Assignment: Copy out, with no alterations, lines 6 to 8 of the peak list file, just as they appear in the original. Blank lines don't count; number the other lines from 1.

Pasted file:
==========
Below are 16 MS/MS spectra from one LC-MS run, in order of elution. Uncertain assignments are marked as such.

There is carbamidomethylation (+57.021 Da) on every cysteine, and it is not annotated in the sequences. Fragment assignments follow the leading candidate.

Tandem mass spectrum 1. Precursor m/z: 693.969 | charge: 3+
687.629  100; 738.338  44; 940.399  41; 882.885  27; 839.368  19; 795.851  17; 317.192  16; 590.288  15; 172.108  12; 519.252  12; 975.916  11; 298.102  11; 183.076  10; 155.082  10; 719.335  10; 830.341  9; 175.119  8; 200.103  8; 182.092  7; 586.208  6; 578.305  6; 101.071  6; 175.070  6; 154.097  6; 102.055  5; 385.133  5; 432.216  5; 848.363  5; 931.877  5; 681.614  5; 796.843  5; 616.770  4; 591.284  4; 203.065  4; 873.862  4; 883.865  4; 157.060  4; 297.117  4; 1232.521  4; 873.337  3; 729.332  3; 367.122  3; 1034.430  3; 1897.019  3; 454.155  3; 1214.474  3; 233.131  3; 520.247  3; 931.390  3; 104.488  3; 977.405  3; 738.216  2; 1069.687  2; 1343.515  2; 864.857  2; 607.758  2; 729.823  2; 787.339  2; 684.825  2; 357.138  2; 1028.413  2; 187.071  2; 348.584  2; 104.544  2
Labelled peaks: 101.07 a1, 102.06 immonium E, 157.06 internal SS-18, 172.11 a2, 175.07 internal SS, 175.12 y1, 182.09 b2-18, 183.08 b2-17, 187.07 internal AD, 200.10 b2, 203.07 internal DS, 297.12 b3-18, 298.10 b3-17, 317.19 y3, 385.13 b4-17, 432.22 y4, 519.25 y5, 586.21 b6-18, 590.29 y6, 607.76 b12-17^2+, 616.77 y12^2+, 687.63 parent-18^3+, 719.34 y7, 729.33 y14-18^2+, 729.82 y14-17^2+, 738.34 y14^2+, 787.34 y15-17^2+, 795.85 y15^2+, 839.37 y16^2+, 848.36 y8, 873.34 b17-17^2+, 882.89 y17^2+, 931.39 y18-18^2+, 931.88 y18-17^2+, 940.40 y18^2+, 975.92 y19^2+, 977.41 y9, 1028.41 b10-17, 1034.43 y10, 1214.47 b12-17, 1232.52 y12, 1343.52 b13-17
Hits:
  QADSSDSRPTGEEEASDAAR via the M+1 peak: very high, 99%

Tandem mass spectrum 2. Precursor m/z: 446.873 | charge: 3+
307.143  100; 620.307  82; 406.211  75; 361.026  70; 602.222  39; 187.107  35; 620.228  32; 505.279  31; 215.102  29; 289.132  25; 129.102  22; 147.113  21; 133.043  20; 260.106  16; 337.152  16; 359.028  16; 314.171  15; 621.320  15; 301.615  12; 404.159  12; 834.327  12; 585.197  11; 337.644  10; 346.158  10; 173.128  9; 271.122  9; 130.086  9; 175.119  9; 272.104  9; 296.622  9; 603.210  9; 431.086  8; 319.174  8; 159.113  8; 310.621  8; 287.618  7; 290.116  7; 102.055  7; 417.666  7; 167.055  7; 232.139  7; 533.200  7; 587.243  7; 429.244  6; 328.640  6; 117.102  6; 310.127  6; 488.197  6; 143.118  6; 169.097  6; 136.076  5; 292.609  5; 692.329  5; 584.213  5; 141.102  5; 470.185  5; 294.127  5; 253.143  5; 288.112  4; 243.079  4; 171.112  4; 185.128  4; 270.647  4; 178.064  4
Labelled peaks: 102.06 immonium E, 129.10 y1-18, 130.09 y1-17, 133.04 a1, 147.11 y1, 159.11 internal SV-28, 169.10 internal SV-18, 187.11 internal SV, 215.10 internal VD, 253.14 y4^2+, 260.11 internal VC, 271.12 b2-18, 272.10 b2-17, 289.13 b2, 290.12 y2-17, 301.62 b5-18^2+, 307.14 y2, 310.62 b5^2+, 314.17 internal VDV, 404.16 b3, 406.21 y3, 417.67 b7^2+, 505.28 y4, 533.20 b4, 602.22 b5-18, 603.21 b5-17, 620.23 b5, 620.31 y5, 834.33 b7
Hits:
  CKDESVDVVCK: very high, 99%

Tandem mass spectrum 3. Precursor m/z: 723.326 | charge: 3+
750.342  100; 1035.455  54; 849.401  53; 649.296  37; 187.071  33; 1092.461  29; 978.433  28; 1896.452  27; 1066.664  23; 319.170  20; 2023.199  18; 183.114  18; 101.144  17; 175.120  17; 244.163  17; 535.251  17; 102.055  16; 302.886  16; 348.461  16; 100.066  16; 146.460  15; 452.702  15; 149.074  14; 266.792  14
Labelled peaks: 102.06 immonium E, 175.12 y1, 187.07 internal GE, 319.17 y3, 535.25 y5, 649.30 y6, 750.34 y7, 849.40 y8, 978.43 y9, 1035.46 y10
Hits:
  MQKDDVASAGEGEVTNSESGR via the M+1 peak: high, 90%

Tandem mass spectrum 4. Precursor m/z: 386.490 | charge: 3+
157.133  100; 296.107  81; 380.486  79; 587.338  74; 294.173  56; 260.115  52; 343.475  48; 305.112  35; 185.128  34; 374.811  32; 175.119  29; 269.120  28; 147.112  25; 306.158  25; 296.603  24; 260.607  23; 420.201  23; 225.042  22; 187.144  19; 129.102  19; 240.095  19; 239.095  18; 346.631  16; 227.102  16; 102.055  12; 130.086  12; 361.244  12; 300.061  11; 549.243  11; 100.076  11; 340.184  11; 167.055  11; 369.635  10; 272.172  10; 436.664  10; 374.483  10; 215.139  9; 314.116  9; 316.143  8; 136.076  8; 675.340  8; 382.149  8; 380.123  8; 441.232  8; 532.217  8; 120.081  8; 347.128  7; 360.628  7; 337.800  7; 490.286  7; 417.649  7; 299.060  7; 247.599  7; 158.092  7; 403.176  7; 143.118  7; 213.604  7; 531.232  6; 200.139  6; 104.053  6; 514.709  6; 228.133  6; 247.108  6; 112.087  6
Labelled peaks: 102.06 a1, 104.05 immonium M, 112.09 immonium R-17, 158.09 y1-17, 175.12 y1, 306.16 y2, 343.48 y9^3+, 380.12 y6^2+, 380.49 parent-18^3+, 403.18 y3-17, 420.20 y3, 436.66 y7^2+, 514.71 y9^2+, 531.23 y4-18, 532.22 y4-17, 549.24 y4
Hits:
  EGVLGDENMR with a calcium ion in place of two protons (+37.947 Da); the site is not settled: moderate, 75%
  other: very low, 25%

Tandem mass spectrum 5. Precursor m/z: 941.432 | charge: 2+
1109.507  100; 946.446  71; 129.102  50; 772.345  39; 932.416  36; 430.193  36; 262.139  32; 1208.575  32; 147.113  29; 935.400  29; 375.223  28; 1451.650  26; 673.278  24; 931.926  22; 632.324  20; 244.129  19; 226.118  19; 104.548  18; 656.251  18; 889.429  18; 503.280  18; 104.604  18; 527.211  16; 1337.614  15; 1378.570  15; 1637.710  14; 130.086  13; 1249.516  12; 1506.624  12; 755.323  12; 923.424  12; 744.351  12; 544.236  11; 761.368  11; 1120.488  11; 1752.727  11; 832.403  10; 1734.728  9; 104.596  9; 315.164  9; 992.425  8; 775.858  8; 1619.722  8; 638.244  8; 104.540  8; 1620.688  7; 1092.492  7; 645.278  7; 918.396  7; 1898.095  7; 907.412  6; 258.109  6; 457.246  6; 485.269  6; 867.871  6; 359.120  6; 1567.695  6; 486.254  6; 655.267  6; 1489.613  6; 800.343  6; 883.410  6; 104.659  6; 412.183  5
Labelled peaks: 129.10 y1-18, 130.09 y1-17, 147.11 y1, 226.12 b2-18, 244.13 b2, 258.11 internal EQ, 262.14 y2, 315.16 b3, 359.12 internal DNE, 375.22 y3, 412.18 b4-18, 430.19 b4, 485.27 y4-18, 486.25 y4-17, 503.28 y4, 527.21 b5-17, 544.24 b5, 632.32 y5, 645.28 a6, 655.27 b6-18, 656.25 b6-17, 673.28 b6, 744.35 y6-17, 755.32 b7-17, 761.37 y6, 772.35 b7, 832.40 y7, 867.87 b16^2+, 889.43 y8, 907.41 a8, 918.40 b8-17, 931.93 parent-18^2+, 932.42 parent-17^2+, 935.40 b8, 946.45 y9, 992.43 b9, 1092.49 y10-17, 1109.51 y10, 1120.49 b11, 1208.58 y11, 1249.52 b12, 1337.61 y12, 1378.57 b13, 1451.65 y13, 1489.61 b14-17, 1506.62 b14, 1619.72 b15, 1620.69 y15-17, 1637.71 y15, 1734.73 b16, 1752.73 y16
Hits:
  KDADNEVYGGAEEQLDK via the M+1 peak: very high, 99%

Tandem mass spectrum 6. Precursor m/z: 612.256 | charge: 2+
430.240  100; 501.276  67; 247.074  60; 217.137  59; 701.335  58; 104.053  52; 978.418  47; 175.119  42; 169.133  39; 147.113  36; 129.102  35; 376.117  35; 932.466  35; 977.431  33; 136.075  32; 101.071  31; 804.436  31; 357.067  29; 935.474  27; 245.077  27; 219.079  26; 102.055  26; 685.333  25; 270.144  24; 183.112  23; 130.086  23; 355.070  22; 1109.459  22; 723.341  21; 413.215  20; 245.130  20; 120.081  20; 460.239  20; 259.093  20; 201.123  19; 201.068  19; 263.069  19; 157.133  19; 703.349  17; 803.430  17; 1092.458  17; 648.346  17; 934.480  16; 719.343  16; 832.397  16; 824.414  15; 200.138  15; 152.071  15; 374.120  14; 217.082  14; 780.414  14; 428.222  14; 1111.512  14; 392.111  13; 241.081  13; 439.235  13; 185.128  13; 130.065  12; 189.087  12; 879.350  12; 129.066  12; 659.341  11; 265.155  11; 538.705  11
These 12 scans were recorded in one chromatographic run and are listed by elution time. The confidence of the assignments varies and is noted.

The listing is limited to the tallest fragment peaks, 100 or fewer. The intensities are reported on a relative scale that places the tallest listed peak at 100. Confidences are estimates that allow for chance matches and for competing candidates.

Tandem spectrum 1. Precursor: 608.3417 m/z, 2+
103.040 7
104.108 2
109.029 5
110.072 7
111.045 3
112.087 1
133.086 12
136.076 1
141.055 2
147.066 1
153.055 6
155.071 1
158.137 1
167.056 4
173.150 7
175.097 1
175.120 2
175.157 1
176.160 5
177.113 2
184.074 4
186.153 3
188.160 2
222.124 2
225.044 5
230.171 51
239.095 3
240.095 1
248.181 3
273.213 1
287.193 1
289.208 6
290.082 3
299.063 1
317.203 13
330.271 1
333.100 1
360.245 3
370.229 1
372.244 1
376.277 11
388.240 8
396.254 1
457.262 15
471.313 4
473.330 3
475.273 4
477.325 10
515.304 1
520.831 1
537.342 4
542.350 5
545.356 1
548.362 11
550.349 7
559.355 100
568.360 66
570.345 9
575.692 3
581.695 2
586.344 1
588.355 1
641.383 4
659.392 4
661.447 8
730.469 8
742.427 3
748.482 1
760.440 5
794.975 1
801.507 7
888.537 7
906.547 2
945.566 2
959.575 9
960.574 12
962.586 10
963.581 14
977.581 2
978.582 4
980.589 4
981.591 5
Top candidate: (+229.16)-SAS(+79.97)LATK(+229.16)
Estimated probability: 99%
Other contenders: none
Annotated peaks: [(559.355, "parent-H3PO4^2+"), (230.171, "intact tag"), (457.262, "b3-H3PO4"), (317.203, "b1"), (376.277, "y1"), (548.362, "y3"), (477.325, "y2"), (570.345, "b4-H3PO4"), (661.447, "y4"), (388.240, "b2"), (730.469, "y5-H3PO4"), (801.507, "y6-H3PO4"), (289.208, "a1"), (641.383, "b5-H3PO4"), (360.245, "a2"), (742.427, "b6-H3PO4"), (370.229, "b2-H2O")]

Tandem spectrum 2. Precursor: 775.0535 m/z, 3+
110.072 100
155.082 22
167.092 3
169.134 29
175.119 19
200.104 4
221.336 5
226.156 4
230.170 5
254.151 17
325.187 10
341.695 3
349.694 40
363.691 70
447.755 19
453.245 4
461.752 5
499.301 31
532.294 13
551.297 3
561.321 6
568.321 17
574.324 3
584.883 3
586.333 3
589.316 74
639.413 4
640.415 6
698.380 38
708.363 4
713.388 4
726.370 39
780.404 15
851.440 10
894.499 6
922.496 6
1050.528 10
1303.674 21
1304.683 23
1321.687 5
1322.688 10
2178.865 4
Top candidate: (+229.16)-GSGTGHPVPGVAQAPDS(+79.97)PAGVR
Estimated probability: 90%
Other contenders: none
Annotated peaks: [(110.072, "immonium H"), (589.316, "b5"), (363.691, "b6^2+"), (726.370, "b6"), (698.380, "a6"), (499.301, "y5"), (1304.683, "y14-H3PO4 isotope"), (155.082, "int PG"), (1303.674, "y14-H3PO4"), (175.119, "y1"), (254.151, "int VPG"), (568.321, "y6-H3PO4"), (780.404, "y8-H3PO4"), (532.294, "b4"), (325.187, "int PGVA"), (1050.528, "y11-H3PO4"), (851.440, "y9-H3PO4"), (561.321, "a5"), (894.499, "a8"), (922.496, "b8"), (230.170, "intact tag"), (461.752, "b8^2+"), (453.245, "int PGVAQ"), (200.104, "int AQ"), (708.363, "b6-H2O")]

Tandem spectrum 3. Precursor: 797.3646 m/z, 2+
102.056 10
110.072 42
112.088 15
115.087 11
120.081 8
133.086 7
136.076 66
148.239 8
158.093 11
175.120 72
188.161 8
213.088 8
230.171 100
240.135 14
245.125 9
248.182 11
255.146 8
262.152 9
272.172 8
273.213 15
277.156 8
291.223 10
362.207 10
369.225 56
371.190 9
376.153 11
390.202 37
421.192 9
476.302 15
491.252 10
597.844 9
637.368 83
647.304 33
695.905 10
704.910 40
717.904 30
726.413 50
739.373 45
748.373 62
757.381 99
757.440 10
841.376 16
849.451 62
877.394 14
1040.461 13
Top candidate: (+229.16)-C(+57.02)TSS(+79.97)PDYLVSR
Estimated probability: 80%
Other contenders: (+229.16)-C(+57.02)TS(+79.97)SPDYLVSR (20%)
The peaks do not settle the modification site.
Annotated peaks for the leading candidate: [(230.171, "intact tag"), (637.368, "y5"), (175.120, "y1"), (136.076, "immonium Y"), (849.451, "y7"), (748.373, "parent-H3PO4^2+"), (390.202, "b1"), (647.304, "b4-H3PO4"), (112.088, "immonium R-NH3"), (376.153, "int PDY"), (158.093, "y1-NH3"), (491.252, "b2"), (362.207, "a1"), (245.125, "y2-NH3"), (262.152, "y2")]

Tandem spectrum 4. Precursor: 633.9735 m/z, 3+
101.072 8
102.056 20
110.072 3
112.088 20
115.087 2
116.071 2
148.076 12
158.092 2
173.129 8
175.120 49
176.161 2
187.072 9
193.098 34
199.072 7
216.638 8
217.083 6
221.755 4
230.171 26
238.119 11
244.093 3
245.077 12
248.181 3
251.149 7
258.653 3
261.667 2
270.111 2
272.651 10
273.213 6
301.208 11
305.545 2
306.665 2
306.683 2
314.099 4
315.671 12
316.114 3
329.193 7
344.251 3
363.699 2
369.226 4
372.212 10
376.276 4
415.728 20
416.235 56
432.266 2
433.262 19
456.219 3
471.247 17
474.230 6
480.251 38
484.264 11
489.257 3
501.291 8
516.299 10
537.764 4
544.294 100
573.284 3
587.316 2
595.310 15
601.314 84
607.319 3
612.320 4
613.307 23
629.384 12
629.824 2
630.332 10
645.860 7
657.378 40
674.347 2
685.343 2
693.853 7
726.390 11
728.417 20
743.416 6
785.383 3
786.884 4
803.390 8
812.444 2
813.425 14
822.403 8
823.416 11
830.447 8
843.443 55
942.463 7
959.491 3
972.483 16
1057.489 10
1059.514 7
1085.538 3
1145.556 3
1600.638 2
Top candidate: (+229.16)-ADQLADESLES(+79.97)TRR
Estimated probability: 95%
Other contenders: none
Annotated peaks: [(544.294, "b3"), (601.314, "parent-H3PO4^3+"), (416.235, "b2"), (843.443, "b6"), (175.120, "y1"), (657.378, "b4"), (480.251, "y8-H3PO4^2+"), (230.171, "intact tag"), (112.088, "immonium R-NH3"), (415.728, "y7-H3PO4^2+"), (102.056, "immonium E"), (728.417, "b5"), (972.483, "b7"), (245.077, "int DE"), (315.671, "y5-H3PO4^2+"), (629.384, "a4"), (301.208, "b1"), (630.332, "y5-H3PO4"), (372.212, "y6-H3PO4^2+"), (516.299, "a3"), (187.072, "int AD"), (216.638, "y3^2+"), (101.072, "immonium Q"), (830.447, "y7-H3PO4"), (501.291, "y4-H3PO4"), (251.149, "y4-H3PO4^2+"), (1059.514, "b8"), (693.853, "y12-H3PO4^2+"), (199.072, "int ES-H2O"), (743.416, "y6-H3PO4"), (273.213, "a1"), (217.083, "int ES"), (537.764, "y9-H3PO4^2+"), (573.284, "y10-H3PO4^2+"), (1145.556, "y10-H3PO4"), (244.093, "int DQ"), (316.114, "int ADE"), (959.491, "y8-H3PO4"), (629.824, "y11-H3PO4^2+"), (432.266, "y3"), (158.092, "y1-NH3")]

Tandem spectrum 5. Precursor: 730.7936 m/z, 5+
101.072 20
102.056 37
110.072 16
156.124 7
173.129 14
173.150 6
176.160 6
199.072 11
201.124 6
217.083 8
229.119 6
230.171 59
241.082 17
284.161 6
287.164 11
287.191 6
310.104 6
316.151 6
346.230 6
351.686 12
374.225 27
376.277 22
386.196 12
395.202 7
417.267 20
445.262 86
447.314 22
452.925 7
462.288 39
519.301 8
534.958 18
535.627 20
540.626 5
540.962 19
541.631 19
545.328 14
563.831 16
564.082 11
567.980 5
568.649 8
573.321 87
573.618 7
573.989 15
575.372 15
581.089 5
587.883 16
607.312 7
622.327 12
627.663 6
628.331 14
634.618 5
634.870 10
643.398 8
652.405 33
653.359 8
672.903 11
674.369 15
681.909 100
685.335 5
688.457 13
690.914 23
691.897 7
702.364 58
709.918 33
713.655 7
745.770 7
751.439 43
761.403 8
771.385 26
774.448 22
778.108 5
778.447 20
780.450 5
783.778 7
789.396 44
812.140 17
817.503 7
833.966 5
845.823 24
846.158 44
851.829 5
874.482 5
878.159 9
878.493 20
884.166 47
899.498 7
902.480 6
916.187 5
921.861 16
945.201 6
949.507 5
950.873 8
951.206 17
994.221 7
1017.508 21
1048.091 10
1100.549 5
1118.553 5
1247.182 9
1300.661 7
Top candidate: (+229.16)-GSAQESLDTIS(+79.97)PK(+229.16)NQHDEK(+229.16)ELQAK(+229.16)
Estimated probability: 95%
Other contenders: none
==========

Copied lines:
Hits:
  QADSSDSRPTGEEEASDAAR via the M+1 peak: very high, 99%

Tandem mass spectrum 2. Precursor m/z: 446.873 | charge: 3+